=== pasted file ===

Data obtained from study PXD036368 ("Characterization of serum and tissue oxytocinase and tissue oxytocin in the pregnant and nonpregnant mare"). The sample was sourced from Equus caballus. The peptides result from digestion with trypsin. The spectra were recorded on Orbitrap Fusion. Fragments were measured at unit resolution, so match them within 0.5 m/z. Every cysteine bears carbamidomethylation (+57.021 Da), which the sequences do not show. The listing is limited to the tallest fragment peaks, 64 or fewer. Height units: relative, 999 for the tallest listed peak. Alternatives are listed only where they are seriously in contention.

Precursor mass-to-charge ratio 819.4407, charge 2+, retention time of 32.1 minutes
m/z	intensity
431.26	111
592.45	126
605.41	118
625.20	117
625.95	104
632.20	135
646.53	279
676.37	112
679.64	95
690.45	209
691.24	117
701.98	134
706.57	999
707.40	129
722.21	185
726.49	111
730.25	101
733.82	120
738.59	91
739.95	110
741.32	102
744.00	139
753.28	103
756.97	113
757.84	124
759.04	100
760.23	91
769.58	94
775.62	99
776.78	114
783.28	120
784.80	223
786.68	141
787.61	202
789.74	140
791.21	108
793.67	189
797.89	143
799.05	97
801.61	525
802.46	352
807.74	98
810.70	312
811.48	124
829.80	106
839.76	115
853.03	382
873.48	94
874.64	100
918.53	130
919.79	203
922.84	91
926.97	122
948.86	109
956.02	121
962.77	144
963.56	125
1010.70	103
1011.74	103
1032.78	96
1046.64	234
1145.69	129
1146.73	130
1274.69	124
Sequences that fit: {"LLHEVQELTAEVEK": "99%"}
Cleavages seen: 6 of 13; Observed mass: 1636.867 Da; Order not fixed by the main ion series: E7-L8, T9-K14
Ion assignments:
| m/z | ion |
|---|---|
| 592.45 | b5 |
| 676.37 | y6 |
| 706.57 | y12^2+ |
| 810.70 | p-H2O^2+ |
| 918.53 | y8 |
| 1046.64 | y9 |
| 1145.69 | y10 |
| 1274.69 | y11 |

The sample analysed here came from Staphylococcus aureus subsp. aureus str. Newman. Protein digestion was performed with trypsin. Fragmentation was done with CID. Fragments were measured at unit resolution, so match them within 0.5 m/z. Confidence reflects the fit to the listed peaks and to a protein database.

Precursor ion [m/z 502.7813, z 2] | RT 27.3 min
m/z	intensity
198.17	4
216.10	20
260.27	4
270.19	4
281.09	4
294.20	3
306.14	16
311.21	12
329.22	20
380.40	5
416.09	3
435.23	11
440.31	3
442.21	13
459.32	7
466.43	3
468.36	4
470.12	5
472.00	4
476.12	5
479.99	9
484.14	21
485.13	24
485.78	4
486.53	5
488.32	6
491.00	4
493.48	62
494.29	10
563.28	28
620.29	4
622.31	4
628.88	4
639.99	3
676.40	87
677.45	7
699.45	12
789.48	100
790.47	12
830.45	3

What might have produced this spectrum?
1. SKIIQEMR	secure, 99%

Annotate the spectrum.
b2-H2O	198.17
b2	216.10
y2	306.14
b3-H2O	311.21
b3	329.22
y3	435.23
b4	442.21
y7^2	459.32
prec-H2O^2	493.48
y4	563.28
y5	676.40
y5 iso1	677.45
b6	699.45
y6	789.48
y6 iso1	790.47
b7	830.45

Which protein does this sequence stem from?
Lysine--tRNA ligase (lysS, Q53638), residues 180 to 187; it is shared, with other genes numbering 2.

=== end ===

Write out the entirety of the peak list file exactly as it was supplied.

Data obtained from study PXD036368 ("Characterization of serum and tissue oxytocinase and tissue oxytocin in the pregnant and nonpregnant mare"). The sample was sourced from Equus caballus. The peptides result from digestion with trypsin. The spectra were recorded on Orbitrap Fusion. Fragments were measured at unit resolution, so match them within 0.5 m/z. Every cysteine bears carbamidomethylation (+57.021 Da), which the sequences do not show. The listing is limited to the tallest fragment peaks, 64 or fewer. Height units: relative, 999 for the tallest listed peak. Alternatives are listed only where they are seriously in contention.

Precursor mass-to-charge ratio 819.4407, charge 2+, retention time of 32.1 minutes
m/z	intensity
431.26	111
592.45	126
605.41	118
625.20	117
625.95	104
632.20	135
646.53	279
676.37	112
679.64	95
690.45	209
691.24	117
701.98	134
706.57	999
707.40	129
722.21	185
726.49	111
730.25	101
733.82	120
738.59	91
739.95	110
741.32	102
744.00	139
753.28	103
756.97	113
757.84	124
759.04	100
760.23	91
769.58	94
775.62	99
776.78	114
783.28	120
784.80	223
786.68	141
787.61	202
789.74	140
791.21	108
793.67	189
797.89	143
799.05	97
801.61	525
802.46	352
807.74	98
810.70	312
811.48	124
829.80	106
839.76	115
853.03	382
873.48	94
874.64	100
918.53	130
919.79	203
922.84	91
926.97	122
948.86	109
956.02	121
962.77	144
963.56	125
1010.70	103
1011.74	103
1032.78	96
1046.64	234
1145.69	129
1146.73	130
1274.69	124
Sequences that fit: {"LLHEVQELTAEVEK": "99%"}
Cleavages seen: 6 of 13; Observed mass: 1636.867 Da; Order not fixed by the main ion series: E7-L8, T9-K14
Ion assignments:
| m/z | ion |
|---|---|
| 592.45 | b5 |
| 676.37 | y6 |
| 706.57 | y12^2+ |
| 810.70 | p-H2O^2+ |
| 918.53 | y8 |
| 1046.64 | y9 |
| 1145.69 | y10 |
| 1274.69 | y11 |

The sample analysed here came from Staphylococcus aureus subsp. aureus str. Newman. Protein digestion was performed with trypsin. Fragmentation was done with CID. Fragments were measured at unit resolution, so match them within 0.5 m/z. Confidence reflects the fit to the listed peaks and to a protein database.

Precursor ion [m/z 502.7813, z 2] | RT 27.3 min
m/z	intensity
198.17	4
216.10	20
260.27	4
270.19	4
281.09	4
294.20	3
306.14	16
311.21	12
329.22	20
380.40	5
416.09	3
435.23	11
440.31	3
442.21	13
459.32	7
466.43	3
468.36	4
470.12	5
472.00	4
476.12	5
479.99	9
484.14	21
485.13	24
485.78	4
486.53	5
488.32	6
491.00	4
493.48	62
494.29	10
563.28	28
620.29	4
622.31	4
628.88	4
639.99	3
676.40	87
677.45	7
699.45	12
789.48	100
790.47	12
830.45	3

What might have produced this spectrum?
1. SKIIQEMR	secure, 99%

Annotate the spectrum.
b2-H2O	198.17
b2	216.10
y2	306.14
b3-H2O	311.21
b3	329.22
y3	435.23
b4	442.21
y7^2	459.32
prec-H2O^2	493.48
y4	563.28
y5	676.40
y5 iso1	677.45
b6	699.45
y6	789.48
y6 iso1	790.47
b7	830.45

Which protein does this sequence stem from?
Lysine--tRNA ligase (lysS, Q53638), residues 180 to 187; it is shared, with other genes numbering 2.